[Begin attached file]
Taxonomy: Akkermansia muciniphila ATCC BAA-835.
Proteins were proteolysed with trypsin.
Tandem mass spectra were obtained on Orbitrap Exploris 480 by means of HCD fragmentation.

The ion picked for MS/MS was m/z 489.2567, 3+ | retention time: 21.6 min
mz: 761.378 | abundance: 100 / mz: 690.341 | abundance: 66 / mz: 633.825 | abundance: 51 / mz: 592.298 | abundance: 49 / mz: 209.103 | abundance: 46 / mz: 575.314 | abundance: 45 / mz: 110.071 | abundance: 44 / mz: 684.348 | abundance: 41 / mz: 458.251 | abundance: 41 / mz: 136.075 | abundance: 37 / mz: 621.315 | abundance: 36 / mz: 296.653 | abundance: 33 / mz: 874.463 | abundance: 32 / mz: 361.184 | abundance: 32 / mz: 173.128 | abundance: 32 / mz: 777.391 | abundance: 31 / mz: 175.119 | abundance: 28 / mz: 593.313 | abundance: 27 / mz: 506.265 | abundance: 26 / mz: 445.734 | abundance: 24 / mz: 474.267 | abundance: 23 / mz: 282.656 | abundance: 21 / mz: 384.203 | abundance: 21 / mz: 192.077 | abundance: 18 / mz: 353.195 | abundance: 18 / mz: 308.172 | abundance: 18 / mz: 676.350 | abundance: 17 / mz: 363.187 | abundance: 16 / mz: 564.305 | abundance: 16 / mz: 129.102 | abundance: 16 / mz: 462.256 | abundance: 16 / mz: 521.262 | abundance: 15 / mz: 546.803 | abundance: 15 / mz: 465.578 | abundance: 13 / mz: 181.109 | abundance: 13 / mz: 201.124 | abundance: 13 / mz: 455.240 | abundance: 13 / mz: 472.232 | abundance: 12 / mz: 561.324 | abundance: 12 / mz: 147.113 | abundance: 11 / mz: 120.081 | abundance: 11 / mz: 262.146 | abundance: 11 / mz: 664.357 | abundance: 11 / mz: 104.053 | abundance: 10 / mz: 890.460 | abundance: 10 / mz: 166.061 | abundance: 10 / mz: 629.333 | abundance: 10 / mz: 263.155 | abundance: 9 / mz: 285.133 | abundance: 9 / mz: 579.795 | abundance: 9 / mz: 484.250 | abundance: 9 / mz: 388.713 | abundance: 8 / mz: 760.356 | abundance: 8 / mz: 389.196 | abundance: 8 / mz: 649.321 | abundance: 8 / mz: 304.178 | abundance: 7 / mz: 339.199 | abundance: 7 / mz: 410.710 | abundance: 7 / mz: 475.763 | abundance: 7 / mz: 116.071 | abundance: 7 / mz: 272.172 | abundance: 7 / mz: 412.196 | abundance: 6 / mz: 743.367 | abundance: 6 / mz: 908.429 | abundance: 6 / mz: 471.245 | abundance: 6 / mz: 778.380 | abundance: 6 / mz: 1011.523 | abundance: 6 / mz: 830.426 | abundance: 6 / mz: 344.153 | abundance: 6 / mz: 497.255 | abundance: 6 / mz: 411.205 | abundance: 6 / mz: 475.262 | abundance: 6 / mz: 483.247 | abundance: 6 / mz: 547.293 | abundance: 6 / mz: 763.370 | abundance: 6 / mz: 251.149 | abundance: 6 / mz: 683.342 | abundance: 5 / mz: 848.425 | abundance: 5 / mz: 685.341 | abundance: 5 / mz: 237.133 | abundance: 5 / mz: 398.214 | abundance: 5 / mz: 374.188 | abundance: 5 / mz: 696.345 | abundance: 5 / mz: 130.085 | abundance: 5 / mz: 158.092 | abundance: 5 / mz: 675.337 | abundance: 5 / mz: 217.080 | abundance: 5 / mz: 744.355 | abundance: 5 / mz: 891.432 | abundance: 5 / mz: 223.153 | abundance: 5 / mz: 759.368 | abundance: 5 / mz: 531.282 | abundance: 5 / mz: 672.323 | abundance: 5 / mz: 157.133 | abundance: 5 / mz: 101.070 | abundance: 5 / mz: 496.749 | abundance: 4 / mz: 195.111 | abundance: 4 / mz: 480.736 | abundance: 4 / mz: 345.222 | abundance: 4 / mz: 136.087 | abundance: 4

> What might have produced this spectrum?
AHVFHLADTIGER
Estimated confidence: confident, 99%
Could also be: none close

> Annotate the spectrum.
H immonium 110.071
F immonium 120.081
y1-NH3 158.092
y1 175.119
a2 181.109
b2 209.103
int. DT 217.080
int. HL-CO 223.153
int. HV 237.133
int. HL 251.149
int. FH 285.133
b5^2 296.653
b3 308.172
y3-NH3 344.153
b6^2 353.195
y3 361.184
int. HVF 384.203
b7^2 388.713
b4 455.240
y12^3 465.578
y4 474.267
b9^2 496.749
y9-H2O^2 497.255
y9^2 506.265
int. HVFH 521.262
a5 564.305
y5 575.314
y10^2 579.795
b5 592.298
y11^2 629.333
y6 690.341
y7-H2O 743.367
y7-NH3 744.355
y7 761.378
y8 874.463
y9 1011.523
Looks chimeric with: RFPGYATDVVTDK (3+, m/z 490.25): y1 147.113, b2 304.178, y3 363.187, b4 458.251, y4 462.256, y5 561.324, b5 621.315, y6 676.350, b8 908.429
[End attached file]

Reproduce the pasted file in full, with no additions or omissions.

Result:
Taxonomy: Akkermansia muciniphila ATCC BAA-835.
Proteins were proteolysed with trypsin.
Tandem mass spectra were obtained on Orbitrap Exploris 480 by means of HCD fragmentation.

The ion picked for MS/MS was m/z 489.2567, 3+ | retention time: 21.6 min
mz: 761.378 | abundance: 100 / mz: 690.341 | abundance: 66 / mz: 633.825 | abundance: 51 / mz: 592.298 | abundance: 49 / mz: 209.103 | abundance: 46 / mz: 575.314 | abundance: 45 / mz: 110.071 | abundance: 44 / mz: 684.348 | abundance: 41 / mz: 458.251 | abundance: 41 / mz: 136.075 | abundance: 37 / mz: 621.315 | abundance: 36 / mz: 296.653 | abundance: 33 / mz: 874.463 | abundance: 32 / mz: 361.184 | abundance: 32 / mz: 173.128 | abundance: 32 / mz: 777.391 | abundance: 31 / mz: 175.119 | abundance: 28 / mz: 593.313 | abundance: 27 / mz: 506.265 | abundance: 26 / mz: 445.734 | abundance: 24 / mz: 474.267 | abundance: 23 / mz: 282.656 | abundance: 21 / mz: 384.203 | abundance: 21 / mz: 192.077 | abundance: 18 / mz: 353.195 | abundance: 18 / mz: 308.172 | abundance: 18 / mz: 676.350 | abundance: 17 / mz: 363.187 | abundance: 16 / mz: 564.305 | abundance: 16 / mz: 129.102 | abundance: 16 / mz: 462.256 | abundance: 16 / mz: 521.262 | abundance: 15 / mz: 546.803 | abundance: 15 / mz: 465.578 | abundance: 13 / mz: 181.109 | abundance: 13 / mz: 201.124 | abundance: 13 / mz: 455.240 | abundance: 13 / mz: 472.232 | abundance: 12 / mz: 561.324 | abundance: 12 / mz: 147.113 | abundance: 11 / mz: 120.081 | abundance: 11 / mz: 262.146 | abundance: 11 / mz: 664.357 | abundance: 11 / mz: 104.053 | abundance: 10 / mz: 890.460 | abundance: 10 / mz: 166.061 | abundance: 10 / mz: 629.333 | abundance: 10 / mz: 263.155 | abundance: 9 / mz: 285.133 | abundance: 9 / mz: 579.795 | abundance: 9 / mz: 484.250 | abundance: 9 / mz: 388.713 | abundance: 8 / mz: 760.356 | abundance: 8 / mz: 389.196 | abundance: 8 / mz: 649.321 | abundance: 8 / mz: 304.178 | abundance: 7 / mz: 339.199 | abundance: 7 / mz: 410.710 | abundance: 7 / mz: 475.763 | abundance: 7 / mz: 116.071 | abundance: 7 / mz: 272.172 | abundance: 7 / mz: 412.196 | abundance: 6 / mz: 743.367 | abundance: 6 / mz: 908.429 | abundance: 6 / mz: 471.245 | abundance: 6 / mz: 778.380 | abundance: 6 / mz: 1011.523 | abundance: 6 / mz: 830.426 | abundance: 6 / mz: 344.153 | abundance: 6 / mz: 497.255 | abundance: 6 / mz: 411.205 | abundance: 6 / mz: 475.262 | abundance: 6 / mz: 483.247 | abundance: 6 / mz: 547.293 | abundance: 6 / mz: 763.370 | abundance: 6 / mz: 251.149 | abundance: 6 / mz: 683.342 | abundance: 5 / mz: 848.425 | abundance: 5 / mz: 685.341 | abundance: 5 / mz: 237.133 | abundance: 5 / mz: 398.214 | abundance: 5 / mz: 374.188 | abundance: 5 / mz: 696.345 | abundance: 5 / mz: 130.085 | abundance: 5 / mz: 158.092 | abundance: 5 / mz: 675.337 | abundance: 5 / mz: 217.080 | abundance: 5 / mz: 744.355 | abundance: 5 / mz: 891.432 | abundance: 5 / mz: 223.153 | abundance: 5 / mz: 759.368 | abundance: 5 / mz: 531.282 | abundance: 5 / mz: 672.323 | abundance: 5 / mz: 157.133 | abundance: 5 / mz: 101.070 | abundance: 5 / mz: 496.749 | abundance: 4 / mz: 195.111 | abundance: 4 / mz: 480.736 | abundance: 4 / mz: 345.222 | abundance: 4 / mz: 136.087 | abundance: 4

> What might have produced this spectrum?
AHVFHLADTIGER
Estimated confidence: confident, 99%
Could also be: none close

> Annotate the spectrum.
H immonium 110.071
F immonium 120.081
y1-NH3 158.092
y1 175.119
a2 181.109
b2 209.103
int. DT 217.080
int. HL-CO 223.153
int. HV 237.133
int. HL 251.149
int. FH 285.133
b5^2 296.653
b3 308.172
y3-NH3 344.153
b6^2 353.195
y3 361.184
int. HVF 384.203
b7^2 388.713
b4 455.240
y12^3 465.578
y4 474.267
b9^2 496.749
y9-H2O^2 497.255
y9^2 506.265
int. HVFH 521.262
a5 564.305
y5 575.314
y10^2 579.795
b5 592.298
y11^2 629.333
y6 690.341
y7-H2O 743.367
y7-NH3 744.355
y7 761.378
y8 874.463
y9 1011.523
Looks chimeric with: RFPGYATDVVTDK (3+, m/z 490.25): y1 147.113, b2 304.178, y3 363.187, b4 458.251, y4 462.256, y5 561.324, b5 621.315, y6 676.350, b8 908.429